The Wildfowl and Wetlands Trust’s (WWT) giant LEGO brick animal trail, the only one of its kind in the UK, is launching at WWT Arundel Wetland Centre on the first May Bank Holiday weekend and is anticipated to be a massive hit. This is the first time these amazing characters specially created for WWT will be seen in Sussex among the real life animals that inspired them.
Through the giant brick animal trail, the nature reserve in Arundel is using the world’s most popular toy to encourage kids (and big kids) to build a better future for nature.
Visitors to Arundel Wetland Centre will be able to enjoy nine individually-designed LEGO brick characters until 26 June. The giant animals - some up to twelve times life size, include Lottie the Otter, made of 15,500 bricks, Flavia the Andean flamingo, standing tall on her long yellow brick legs and Benedict the Bewick’s swan, magnificently stretching his brick wings. Another model, Kate the kingfisher will be as popular as the real kingfishers are at Arundel wetland Centre!
These magnificent brick models were created by Bright Bricks, the UK’s only certified LEGO professionals, and Tom Poulsom, the famous LEGO brick ‘birdman’. In total, 120,300 LEGO bricks were used over 915 hours to make all 9 characters. Lottie the otter and Bruce the Red Breasted goose took the longest time to make at 120 hours each.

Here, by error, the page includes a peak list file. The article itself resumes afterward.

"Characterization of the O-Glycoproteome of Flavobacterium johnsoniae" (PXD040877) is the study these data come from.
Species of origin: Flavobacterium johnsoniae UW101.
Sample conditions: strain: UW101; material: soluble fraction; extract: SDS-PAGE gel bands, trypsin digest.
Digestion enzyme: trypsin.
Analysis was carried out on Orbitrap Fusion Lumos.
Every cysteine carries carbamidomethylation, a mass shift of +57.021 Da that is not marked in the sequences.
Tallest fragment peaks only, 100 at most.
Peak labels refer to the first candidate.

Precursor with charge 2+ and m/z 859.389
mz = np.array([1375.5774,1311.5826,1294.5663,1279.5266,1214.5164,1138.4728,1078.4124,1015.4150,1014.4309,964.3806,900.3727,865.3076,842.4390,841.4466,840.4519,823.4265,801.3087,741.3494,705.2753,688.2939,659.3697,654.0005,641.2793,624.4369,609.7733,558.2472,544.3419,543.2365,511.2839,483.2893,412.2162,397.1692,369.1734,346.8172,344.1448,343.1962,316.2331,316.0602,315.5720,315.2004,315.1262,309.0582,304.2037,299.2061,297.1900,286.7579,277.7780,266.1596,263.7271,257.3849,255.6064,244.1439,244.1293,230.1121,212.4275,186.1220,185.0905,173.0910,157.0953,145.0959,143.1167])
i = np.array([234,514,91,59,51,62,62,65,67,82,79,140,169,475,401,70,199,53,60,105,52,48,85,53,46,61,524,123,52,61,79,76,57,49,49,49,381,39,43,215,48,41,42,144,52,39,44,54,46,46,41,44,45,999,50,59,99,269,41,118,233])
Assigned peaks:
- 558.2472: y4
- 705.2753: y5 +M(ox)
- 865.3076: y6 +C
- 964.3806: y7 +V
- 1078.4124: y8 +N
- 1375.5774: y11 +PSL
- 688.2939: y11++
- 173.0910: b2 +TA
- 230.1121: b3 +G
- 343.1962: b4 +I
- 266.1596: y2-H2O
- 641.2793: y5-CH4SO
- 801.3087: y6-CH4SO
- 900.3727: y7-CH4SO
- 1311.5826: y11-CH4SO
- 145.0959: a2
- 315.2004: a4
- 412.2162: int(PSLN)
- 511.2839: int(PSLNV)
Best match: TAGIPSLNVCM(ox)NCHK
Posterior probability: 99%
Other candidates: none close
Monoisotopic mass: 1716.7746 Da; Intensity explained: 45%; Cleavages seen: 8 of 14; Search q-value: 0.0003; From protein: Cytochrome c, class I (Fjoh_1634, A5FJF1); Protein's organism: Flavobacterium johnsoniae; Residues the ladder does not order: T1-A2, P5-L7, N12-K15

Dave Fairlamb, Arundel’s General Manager said: “We’re thrilled to welcome the new species that are landing at Arundel Wetland Centre this spring. We know our visitors old and new are going to absolutely love them. They’re a really fun way to highlight some of the animals WWT helps to protect, such as the iconic nene and our red-breasted geese.
Here at Arundel Wetland Centre, we take particular pride in helping to conserve the Hawaiian goose (nene) the world’s rarest goose, which was originally identified as a species that needed protecting by our founder Sir Peter Scott when only 20-30 remained in the wild. Today we have 16 nenes here at Arundel Wetland Centre and the population in the wild is over 3000. By using LEGO bricks as a building block, we’re hoping to inspire the next generation to continue Sir Peter’s work of saving threatened wildlife such as the nene.”
As well as the trail, budding sculptors will be able to take part in creative fun and games at exclusive LEGO brick workshops, building mini-figures and take part in team challenges. Visitors will also be able to buy limited edition mini LEGO brick animal models, only available at WWT. All proceeds will support WWT’s essential conservation work in the UK and around the world.
There is no extra cost to meet the giant LEGO brick animals at Arundel Wetland Centre; the trail is included in the admission price. Places for the awesome workshops must be pre-booked on line at an additional cost of £8.50. To find out more about the Giant LEGO brick animals and other brick activities please visit wwt.org.uk/legobrickanimals or follow #LEGOBrickAnimals.
Published 6th May 2016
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